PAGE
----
[FOM] Talk on Formal Verification
Timothy Y. Chow
tchow at alum.mit.edu
Sat Feb 6 13:58:39 EST 2016
Louis Garde wrote:
> I don't think so. I am convinced that one day computers will be able to
> find new mathematical results, but it is then likely that the proof
> cannot be understood by a human.
On this point you and I agree.
> But if the computer uses a different approach, it will give you a
> result, but no reasoning. You will have a proof, but not a "beautiful"
> Creativity is required to give you a result with a reasoning, so that
> the reasoning (and not only the result) can be applied on a similar, but
> different, problem.
> The next step would be to have AI being able to build new reasonings
> that can be understood by a human...
My belief is that there will be two kinds of computer proofs:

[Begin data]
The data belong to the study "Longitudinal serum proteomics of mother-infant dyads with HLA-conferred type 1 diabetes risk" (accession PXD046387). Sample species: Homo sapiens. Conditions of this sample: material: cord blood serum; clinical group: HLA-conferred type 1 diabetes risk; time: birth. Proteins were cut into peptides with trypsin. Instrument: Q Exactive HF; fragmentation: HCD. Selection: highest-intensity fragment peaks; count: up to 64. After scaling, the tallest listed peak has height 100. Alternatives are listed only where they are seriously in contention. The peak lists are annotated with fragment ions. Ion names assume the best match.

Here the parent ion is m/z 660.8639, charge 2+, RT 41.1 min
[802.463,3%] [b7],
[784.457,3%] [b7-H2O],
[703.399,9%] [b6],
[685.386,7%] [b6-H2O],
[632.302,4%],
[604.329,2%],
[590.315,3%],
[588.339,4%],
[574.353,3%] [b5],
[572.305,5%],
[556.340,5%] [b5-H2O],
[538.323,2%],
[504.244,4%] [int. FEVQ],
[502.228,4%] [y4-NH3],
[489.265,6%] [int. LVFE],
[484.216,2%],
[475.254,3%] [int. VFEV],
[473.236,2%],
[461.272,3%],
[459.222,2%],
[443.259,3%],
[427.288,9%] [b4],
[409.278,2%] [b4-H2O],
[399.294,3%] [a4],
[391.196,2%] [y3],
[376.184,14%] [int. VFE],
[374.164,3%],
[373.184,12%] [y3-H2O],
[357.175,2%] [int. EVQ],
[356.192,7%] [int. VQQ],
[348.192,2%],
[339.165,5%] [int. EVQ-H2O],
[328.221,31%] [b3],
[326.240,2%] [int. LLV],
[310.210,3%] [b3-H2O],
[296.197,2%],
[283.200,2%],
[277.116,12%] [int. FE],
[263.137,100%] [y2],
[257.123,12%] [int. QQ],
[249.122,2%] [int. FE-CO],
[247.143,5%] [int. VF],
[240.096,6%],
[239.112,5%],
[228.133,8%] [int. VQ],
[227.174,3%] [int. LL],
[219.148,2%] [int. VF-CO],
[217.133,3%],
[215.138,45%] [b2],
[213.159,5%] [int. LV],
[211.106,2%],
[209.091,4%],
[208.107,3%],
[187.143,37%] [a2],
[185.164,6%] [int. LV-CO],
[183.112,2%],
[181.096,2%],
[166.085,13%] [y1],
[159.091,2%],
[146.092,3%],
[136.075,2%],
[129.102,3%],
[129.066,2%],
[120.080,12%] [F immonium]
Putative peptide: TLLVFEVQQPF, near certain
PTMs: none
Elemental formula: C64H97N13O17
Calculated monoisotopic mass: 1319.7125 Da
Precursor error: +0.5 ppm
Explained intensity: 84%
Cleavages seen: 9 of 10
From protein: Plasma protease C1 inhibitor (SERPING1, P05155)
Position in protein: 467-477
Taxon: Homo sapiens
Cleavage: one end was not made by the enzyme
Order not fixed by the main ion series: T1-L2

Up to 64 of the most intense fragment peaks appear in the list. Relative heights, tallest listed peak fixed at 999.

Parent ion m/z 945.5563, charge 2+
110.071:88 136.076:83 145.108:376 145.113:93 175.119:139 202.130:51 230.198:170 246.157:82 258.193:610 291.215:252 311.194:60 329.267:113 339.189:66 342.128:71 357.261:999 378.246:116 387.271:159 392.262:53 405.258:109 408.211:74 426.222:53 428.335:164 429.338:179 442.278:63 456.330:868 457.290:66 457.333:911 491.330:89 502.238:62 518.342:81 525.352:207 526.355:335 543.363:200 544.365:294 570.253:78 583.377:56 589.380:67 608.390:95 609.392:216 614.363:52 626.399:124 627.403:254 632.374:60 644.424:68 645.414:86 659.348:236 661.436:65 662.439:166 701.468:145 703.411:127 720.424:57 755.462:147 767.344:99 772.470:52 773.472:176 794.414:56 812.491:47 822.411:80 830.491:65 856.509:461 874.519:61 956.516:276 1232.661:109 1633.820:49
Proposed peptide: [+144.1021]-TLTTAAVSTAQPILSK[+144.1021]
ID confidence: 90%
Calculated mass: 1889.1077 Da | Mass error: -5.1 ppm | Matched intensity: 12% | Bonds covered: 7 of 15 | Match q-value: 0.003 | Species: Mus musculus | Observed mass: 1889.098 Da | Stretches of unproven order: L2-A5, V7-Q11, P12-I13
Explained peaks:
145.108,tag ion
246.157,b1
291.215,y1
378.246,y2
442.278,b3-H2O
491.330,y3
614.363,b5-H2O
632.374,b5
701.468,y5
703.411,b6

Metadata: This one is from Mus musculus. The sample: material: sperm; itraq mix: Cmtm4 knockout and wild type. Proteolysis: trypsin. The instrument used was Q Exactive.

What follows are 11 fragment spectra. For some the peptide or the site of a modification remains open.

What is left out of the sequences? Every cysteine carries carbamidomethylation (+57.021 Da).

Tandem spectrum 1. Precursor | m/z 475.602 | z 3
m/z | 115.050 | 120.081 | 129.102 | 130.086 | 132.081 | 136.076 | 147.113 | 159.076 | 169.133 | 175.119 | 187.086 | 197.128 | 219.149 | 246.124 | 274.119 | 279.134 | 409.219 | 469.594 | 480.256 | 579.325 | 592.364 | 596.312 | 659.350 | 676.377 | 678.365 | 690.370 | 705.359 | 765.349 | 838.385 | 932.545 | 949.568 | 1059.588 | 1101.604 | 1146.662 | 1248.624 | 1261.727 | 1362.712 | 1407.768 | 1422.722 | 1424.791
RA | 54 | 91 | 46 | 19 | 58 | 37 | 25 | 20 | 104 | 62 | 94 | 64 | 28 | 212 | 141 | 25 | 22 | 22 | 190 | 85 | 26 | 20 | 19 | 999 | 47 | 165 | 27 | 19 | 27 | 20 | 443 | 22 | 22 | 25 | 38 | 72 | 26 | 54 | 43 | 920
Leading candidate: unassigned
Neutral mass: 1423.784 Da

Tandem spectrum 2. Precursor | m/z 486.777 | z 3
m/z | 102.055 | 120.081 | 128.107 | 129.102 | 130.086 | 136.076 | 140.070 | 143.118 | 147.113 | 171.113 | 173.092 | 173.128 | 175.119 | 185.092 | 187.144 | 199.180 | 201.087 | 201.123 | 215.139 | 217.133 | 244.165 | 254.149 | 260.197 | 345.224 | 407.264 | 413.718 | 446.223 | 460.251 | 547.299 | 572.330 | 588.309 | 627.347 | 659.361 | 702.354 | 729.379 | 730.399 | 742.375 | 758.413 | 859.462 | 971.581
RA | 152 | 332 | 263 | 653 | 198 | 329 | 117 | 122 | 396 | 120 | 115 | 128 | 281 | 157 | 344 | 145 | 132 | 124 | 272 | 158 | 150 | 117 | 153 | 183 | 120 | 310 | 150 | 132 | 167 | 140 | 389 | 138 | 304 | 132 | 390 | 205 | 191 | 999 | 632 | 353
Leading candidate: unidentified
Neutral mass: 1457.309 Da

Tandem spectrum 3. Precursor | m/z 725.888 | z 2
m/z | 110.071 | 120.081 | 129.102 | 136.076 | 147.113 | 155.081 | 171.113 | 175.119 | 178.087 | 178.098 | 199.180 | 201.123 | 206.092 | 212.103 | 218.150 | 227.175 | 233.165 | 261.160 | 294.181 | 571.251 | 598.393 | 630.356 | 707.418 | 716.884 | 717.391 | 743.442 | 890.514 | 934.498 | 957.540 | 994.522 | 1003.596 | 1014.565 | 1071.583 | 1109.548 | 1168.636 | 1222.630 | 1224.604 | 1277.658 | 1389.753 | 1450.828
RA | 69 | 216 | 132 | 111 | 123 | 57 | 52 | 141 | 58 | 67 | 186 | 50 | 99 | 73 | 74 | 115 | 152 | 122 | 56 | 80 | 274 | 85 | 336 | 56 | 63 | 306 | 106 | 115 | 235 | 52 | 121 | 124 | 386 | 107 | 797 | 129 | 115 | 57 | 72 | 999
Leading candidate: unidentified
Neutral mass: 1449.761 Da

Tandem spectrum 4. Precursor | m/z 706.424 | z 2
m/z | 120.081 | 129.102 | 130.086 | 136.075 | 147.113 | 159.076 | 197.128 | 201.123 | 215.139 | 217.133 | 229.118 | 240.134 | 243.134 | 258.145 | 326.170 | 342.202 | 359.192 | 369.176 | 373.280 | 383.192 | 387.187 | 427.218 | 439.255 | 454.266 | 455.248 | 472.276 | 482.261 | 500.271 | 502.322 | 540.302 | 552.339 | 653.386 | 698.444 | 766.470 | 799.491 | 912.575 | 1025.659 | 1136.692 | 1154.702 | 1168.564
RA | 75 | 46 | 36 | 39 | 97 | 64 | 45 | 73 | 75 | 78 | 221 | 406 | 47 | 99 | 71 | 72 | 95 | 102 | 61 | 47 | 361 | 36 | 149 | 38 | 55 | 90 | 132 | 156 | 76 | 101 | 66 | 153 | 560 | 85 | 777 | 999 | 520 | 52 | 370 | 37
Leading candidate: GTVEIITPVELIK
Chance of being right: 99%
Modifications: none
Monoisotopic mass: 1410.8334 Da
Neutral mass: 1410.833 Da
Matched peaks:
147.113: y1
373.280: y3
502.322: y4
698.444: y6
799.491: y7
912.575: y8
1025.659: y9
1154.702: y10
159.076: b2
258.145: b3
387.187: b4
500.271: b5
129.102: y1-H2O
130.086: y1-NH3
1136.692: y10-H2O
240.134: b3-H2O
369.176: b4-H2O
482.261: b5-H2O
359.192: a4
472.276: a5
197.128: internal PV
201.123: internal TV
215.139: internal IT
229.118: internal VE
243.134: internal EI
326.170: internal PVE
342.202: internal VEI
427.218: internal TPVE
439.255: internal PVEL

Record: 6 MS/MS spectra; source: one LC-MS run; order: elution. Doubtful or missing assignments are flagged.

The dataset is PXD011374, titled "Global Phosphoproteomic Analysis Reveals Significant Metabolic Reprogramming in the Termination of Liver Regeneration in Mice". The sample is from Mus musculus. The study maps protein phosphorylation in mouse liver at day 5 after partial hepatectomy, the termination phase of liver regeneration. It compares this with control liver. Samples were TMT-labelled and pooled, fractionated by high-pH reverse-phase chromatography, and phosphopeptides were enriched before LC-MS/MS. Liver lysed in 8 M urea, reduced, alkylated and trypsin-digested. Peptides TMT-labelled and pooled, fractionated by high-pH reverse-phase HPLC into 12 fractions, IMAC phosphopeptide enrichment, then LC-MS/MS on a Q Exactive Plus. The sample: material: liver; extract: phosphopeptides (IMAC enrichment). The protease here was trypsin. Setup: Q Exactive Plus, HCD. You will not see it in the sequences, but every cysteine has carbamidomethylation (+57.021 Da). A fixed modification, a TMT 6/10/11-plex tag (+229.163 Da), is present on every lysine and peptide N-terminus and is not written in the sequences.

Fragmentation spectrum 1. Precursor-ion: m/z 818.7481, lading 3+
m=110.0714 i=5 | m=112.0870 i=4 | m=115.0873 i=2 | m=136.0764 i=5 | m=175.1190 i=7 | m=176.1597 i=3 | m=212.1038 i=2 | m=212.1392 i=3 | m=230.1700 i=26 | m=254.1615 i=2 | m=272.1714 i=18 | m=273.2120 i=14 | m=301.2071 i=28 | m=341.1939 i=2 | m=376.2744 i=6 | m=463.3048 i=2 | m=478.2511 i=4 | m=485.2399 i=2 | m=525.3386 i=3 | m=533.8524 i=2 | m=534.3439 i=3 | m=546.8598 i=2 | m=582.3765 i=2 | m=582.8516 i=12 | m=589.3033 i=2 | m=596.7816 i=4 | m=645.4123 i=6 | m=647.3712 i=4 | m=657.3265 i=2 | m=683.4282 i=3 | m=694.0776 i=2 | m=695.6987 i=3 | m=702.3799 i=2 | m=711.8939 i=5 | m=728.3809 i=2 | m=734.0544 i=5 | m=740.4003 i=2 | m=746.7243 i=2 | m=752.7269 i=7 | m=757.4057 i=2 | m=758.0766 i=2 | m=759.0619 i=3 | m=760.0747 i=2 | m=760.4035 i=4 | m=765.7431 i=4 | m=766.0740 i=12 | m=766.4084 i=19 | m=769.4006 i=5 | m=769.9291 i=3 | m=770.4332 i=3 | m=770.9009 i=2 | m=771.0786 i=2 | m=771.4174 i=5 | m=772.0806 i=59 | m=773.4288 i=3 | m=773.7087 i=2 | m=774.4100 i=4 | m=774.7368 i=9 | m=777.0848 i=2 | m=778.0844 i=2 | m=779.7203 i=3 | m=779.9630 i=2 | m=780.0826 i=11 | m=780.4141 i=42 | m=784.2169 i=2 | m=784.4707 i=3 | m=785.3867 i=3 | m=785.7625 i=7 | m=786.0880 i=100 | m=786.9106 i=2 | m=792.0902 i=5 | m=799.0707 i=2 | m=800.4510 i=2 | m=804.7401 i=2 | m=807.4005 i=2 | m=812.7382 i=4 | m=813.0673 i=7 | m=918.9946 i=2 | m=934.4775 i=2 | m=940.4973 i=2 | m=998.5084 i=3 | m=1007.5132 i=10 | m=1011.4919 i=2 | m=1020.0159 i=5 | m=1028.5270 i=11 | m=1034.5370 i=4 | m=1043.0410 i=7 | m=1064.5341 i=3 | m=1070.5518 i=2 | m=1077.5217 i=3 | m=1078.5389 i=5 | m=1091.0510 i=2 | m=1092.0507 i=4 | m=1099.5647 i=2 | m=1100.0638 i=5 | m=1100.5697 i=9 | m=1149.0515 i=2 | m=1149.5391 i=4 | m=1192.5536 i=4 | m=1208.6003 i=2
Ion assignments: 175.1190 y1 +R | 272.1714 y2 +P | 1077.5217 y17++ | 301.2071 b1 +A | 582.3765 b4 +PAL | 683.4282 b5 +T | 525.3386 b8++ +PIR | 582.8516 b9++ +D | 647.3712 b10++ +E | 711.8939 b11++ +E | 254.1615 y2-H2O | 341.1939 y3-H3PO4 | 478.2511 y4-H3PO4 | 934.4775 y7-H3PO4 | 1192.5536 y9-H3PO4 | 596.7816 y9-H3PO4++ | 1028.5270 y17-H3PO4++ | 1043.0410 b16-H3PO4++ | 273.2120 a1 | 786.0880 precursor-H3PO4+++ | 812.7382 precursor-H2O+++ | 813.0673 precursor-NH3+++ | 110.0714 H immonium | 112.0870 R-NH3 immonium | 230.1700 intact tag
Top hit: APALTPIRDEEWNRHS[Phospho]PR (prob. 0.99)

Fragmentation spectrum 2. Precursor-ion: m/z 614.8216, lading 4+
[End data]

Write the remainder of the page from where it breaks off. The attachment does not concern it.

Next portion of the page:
1. those for which a humanly intelligible explanation does not exist; and
2. those for which a humanly intelligible explanation does exist.
In case 1, I don't think we can fault the AI for failing to come up with a
humanly intelligible explanation.
In case 2, I doubt that "creativity" is really required. I can imagine
having a computer read a large corpus of texts in which humans try to
explain things to other humans, and eventually figuring out how to
generate "explanatory texts" that give humans a warm fuzzy feeling of
understanding. The computer won't have to be creative or even
"understand" what it's saying. It will just have to be good at producing
natural-language texts that, when read by humans, make them feel that they
understand what's going on.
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